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Framework - A Vote for Research Around Spinal Surgery
Framework Fall 2014
A Vote for Research Around Spinal Surgery
Date: October 1, 2014
Among the causes to which Gloria Butland devotes her attention is the work and research of spine surgeon Dr. Jay Khanna, whose books enjoy a prominent spot in her home.
As a writer for the Senate Appropriations Committee for two decades, Gloria Butland gained extensive knowledge about allocating funds. “The Appropriations Committee funds everything coming from the United States,” she says. “I would sit in on the hearings and listen to what people needed money for and where it would go. Then I would write up the reports.”
These days, Butland uses her experience in funding in a different manner: for philanthropic purposes.
As a volunteer board member and fundraiser for groups such as the Prevention of Blindness Society, The Washington Ballet and the Washington Numismatic Society, Butland writes letters and makes phone calls in support of these organizations. Most recently, she added the Department of Orthopaedic Surgery at Johns Hopkins to her list of organizations to support.
After experiencing around-the-clock and severe pain and weakness in her legs and back, Butland visited spine surgeon Dr. Jay Khanna, the division chief of Johns Hopkins Orthopaedic Surgery in the National Capital Region, vice chair of professional development and professor of orthopaedic surgery.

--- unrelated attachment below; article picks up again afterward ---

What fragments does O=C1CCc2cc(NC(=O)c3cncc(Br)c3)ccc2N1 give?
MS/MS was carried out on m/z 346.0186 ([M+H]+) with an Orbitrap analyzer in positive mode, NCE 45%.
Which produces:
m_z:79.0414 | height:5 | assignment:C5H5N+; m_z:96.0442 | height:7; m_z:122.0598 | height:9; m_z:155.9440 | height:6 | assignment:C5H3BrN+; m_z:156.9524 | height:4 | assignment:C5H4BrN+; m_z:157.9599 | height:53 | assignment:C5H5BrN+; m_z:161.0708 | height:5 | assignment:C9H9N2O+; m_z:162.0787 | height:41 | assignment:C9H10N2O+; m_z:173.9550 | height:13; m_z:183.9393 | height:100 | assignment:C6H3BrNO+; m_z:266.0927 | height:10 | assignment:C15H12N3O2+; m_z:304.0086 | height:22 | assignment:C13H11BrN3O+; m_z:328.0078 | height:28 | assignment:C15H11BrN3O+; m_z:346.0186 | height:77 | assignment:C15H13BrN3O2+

During one of their meetings, Butland says Khanna gave her two books he had written on spine surgery and imaging. After reviewing them, she started keeping them on the table in her living room. Whenever she talks about Khanna to other people, she affectionately refers to him as “Dr. G.”
“I call him Dr. G because I think he’s a genius,” she says. “I have spine trouble and I can trust him implicitly. I admire his intelligence and hope he can help humanity.”
To that end, in August 2014, Butland made a generous gift to the Johns Hopkins Khanna Leadership Fund to enable advancements around the clinical, teaching and research aspects of orthopaedic and spine surgery.
“Research and teaching matters to me because I want improvement on treatments,” says Butland. “I want to find out why these things happen so we know how to cure them. Don’t just tell me to take medicine several times a day. You have to find the cause so you can have a cure.”
In September 2014, Butland had spine surgery by Khanna. After her full recovery, she hopes to be pain free and better able to walk. “I have faith in him,” she says. “Anyone who is intelligent has got my vote, and he’s got it a million times over.”
Supporting Our Work
The Johns Hopkins Department of Orthopaedic Surgery provides outstanding treatment of musculoskeletal disorders, fosters innovation and nurtures the next generation of orthopaedic surgeons. Our physician-scientists are leading the nation with ground-breaking research and innovations in patient care.
Your support for our research or the work of your doctor will help us better diagnose, treat and cure disabling conditions such as scoliosis, osteoporosis, arthritis, trauma, bone cancer and soft tissue disease.
To help us through a tax-deductible gift, please visit www.hopkinsortho.org/philanthropy or call 410-955-6936.